06 January, 2011

My testing cutting board

In his comments on my post Tying up some loose ends, Darren McMillan introduced me to the concept of Inspectional Testing, invented by Markus Gartner.

Reading about Inspectional Testing made me think of my own approach to testing, especially under strict time constraints, and I like to compare the way I do testing to the process of making a cutting board.

At first there is the piece of raw, untreated wood. I will start out by using a plane to shave the wood and make the rough surface a little bit smoother. I will make sure that I cover the entire surface, not skipping any parts. This is a fairly fast procedure, but on the other hand it only removes the worse irregularities.

Once I am done with the plane, I bring out the coarse P60 sandpaper, and again work my way across the whole surface, a little bit slower this time. Then I repeat the process with the slightly finer P100 paper. When I am down to the P150 sandpaper I have managed to turn the rough piece of wood into a smooth surface.
Finally I take the P180 sandpaper and work on those special spots that need some extra attention.

This pretty much sums up how I normally test: A layered approach going from coarse to fine, an approach that works very well with Thread-Based Test Management.

03 January, 2011

Tying up some loose ends

I think it is time for a follow-up on my experience of applying Thread-Based Test Management (TBTM). In October last year I blogged about my attempt at setting up my tests for a new project using TBTM.

It was a smaller project, with me as the only tester which gave me a lot of freedom to try new things, and I actually did what I set out to do! First I created my mind map, or fabric. I added all test activities I could think of to the fabric as threads. Using different colours and icons I visualised the priority of the threads. The first version of the fabric as it looked before I started testing I kept as my test plan, and this I sent to the external customer. To my joy the mind map version of a test plan was quite well received!

Thereafter I started testing. I would typically be working on two or three threads at the same time, and I would not "tie off" or finish a thread, but rather do some testing and then come back to the same thread later, after having worked on some other threads too. This way I ended up digging into the details of most threads at the same time, rather than focusing on one test task and "completing" it before moving on. As my testing progressed I kept updating the fabric. The visual presentation of the current status turned out not only to be a great help to me, but also to the developer I worked with. In the end, he would actually only use the fabric to see what work remained and not our usual defect reporting system.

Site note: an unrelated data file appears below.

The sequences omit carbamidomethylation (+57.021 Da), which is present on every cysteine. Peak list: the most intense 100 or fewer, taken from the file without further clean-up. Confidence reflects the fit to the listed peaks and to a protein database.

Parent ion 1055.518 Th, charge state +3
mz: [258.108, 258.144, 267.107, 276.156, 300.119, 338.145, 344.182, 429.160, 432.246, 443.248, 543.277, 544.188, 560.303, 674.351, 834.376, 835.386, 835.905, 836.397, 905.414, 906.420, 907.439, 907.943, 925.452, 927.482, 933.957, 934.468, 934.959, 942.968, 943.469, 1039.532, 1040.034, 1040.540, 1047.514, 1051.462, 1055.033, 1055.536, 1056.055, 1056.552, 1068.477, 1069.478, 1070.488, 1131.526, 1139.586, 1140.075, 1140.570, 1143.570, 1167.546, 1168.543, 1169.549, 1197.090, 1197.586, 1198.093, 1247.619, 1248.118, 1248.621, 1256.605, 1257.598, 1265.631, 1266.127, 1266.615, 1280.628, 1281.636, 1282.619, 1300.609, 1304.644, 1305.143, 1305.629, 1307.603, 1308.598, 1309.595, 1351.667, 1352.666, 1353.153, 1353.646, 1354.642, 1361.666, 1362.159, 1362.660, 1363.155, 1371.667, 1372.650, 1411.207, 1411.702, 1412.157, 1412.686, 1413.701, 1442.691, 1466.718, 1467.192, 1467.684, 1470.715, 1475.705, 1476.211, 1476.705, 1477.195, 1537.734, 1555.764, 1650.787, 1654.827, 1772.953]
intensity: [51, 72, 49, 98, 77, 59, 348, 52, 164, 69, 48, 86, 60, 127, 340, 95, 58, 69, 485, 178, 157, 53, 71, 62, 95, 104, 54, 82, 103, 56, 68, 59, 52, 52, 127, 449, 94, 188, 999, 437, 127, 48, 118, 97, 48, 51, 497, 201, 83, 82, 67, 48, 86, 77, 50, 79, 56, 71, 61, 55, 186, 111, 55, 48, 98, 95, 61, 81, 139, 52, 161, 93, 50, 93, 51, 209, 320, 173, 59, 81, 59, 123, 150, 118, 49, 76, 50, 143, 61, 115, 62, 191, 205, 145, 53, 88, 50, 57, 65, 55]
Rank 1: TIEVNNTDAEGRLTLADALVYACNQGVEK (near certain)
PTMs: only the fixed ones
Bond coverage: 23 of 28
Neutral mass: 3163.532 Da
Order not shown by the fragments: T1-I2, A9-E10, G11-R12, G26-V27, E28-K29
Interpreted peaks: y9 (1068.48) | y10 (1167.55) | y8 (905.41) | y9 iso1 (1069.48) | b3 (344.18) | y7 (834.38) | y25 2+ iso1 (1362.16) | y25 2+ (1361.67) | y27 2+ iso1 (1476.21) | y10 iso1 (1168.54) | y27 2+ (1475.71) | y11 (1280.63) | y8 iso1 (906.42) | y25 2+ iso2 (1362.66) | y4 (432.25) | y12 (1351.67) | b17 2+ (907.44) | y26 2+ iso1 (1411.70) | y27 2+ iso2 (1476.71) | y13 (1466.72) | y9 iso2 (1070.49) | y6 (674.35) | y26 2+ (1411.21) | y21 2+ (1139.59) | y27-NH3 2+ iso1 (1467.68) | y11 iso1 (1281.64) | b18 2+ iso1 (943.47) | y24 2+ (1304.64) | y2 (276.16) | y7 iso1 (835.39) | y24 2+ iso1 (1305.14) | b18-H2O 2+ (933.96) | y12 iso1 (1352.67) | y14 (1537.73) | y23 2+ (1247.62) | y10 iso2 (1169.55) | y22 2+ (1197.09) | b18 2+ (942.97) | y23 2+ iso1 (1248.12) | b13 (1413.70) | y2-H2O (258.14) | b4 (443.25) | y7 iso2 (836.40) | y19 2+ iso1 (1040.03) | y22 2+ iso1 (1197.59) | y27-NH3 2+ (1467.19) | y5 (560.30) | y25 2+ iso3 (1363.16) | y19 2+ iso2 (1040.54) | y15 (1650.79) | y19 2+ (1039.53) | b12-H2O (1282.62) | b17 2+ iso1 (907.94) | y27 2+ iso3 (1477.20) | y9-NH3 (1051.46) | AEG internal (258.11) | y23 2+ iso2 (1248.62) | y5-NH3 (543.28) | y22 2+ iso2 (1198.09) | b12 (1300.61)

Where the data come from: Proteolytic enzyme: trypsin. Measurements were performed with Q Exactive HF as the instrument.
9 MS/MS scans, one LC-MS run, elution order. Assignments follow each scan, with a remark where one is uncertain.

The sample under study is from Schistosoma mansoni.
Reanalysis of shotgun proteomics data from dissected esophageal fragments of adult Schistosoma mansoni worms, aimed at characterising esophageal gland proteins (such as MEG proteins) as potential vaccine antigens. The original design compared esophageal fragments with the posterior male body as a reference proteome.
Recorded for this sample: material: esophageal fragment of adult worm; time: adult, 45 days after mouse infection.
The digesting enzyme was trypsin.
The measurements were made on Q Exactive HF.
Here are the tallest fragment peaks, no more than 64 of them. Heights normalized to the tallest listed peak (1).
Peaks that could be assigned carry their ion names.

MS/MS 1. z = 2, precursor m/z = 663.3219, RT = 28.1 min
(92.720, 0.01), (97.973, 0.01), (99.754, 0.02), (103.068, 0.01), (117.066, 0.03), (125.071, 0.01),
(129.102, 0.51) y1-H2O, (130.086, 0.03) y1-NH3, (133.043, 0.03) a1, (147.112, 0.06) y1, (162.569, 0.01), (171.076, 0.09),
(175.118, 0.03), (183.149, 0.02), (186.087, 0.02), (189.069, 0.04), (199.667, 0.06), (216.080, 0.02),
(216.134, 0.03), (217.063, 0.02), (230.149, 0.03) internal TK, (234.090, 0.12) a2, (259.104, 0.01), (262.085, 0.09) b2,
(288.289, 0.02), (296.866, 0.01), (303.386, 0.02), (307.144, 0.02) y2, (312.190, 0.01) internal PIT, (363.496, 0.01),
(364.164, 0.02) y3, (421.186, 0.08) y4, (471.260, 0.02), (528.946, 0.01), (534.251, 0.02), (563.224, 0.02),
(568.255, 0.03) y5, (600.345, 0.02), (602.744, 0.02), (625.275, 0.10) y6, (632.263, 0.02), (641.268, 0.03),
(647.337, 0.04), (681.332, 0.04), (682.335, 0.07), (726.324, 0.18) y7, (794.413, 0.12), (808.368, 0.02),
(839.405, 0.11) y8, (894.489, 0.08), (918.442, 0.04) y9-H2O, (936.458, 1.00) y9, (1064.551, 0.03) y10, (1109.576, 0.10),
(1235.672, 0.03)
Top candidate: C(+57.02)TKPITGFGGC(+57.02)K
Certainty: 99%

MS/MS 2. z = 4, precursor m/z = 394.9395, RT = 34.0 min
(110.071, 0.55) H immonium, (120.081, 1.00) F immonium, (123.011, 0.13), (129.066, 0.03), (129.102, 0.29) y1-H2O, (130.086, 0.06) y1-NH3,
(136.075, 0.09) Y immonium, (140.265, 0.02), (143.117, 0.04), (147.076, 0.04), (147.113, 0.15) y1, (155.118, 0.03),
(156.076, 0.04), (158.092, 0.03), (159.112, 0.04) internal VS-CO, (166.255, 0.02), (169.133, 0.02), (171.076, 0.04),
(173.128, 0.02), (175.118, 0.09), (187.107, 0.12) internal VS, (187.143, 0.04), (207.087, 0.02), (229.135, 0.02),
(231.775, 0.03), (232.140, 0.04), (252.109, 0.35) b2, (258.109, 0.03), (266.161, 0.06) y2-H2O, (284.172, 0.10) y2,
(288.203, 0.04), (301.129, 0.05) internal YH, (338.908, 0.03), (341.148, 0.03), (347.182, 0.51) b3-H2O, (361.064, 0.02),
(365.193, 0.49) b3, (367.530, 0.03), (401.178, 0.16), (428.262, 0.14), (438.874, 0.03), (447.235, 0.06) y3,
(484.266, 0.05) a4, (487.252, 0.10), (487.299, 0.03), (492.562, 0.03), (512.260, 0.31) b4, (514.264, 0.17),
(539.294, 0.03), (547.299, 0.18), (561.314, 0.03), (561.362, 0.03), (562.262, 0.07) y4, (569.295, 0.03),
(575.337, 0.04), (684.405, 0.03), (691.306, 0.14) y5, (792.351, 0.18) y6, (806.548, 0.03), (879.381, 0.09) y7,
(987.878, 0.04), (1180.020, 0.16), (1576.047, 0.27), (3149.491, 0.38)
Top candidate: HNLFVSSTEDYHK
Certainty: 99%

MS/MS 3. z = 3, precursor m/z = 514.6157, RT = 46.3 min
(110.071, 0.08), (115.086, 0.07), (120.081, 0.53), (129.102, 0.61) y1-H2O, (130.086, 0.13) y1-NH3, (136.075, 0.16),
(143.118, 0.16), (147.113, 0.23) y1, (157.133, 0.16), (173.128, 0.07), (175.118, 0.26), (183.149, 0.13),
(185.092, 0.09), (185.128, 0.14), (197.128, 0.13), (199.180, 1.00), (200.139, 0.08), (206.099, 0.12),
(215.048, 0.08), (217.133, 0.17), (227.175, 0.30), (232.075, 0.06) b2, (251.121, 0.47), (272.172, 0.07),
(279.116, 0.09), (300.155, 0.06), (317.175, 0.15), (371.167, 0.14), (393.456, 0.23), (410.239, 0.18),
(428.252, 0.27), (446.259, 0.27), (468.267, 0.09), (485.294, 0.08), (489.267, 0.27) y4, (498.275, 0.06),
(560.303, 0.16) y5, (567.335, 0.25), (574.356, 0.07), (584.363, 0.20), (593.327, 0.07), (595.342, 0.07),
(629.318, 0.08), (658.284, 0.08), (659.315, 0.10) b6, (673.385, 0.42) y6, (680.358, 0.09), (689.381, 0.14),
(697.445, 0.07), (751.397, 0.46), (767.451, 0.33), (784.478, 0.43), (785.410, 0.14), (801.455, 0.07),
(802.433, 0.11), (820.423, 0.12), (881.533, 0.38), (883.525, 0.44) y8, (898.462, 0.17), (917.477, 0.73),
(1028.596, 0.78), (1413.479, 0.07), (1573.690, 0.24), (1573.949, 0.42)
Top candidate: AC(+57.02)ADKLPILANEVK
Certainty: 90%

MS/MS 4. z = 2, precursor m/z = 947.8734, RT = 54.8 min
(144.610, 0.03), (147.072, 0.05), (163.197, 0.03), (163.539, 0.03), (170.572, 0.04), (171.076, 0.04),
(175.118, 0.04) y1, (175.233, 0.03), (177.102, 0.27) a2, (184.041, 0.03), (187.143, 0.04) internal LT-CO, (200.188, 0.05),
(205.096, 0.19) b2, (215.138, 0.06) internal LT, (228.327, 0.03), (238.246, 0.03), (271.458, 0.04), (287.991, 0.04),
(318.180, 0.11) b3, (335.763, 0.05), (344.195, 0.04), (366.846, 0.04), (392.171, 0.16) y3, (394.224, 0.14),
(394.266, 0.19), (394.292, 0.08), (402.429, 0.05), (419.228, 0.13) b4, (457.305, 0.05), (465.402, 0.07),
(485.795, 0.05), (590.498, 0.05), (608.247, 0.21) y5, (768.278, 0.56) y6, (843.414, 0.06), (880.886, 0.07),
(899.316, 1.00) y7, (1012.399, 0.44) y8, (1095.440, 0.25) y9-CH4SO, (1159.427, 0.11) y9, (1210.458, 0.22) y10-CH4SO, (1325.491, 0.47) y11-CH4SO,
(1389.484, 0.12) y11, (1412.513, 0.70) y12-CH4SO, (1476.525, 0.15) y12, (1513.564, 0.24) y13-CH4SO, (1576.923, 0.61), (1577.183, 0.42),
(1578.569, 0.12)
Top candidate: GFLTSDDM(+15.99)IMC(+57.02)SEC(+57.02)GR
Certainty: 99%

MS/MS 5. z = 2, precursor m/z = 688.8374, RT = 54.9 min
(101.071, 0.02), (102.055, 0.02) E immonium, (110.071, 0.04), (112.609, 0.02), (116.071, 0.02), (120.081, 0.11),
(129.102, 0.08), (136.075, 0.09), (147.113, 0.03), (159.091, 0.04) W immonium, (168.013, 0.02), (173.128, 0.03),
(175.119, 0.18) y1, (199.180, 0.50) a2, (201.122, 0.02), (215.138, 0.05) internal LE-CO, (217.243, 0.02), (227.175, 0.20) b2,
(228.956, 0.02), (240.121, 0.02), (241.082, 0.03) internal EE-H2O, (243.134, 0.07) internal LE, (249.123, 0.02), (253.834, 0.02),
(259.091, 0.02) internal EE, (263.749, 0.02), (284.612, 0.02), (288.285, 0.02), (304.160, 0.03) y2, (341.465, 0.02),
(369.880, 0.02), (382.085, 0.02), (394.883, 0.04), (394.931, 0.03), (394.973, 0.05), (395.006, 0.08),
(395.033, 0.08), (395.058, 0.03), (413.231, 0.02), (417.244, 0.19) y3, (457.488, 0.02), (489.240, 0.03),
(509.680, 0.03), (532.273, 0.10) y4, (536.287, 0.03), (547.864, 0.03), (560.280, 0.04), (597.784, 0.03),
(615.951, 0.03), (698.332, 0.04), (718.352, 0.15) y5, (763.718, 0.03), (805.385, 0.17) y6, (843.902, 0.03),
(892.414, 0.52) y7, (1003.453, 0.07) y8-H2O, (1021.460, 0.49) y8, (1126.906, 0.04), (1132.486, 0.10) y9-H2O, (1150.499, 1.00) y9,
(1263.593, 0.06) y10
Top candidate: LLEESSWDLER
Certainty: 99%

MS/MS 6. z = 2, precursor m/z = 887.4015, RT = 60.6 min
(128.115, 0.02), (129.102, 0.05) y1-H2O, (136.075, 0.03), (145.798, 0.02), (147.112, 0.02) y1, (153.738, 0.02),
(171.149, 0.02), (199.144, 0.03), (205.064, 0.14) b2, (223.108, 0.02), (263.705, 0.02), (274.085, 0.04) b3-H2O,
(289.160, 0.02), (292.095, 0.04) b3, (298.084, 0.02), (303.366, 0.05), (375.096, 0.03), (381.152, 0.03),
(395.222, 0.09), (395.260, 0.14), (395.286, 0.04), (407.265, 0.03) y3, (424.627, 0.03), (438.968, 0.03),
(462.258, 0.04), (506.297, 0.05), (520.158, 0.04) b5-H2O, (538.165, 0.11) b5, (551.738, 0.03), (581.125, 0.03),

I had planned to write daily status reports, but instead I actually ran my tests as unfinished, not time-boxed SBTM inspired sessions and wrote session reports. It turned out I needed the reports to keep track of what I was doing. For test charters, I drew a lot of activity diagrams.

When all testing I had time to do was done I had a fabric with a lot of green threads and unfortunately some red too. I took my "final" fabric and used it as my test report. Together with some clarifying notes it constituted all test documentation the external customer received.

My conclusion after this experiment is that for me personally I think a hybrid of SBTM and TBTM is the way to go. I do feel the need to work on things in parallel whereas I usually do not feel the need to time-box, but on the other hand I really like my session reports. I will continue to work like this - it has been exploratory, controlled (in the good sense) and well documented (in the sense of "as needed"). Oh, and I left very few defects for the customer to find and they were all of low priority...

Know yourself as a tester

Who are you? How do you behave? And how does it affect your testing?

I was pair-testing with a colleague, which gave me an excellent opportunity to study his testing behaviour. He had to enter a five digit number repeatedly, and in this particular test it was irrelevant which number was entered. To my fascination I noticed that nine times out of ten he would enter "12458".  Of course I had to ask what was so special about "12458", and it turned out he was completely unaware of his behaviour - on the contrary, he was convinved he was entering random numbers!

To me, this served as a bit of a wake-up call, making me contemplate my own behaviour and how it affects my testing in general and my exploratory testing in particular. Do I to have favourite numbers that I tend to enter more often? Am I more prone to using keyboard short-cuts than the mouse pointer to navigate? How often do I think I am exploring new, untrodden, trails when in reality I am just walking down the same well-beaten path as always, and might almost as well have run a scripted test?

Here session reports in the spirit of SBTM work as a support for me, helping me to be more creative and my testing to be more exploratory. By making short notes when I do exploratory testing it is easier for me to identify patterns in my testing. These behaviours are not necessarily bad, but I believe I need to be aware of them. Furthermore, I use my old reports as inspiration - or "seeds" - for the next session.

Everyone has little quirks, even when testing, and I think it is important that we are aware of them.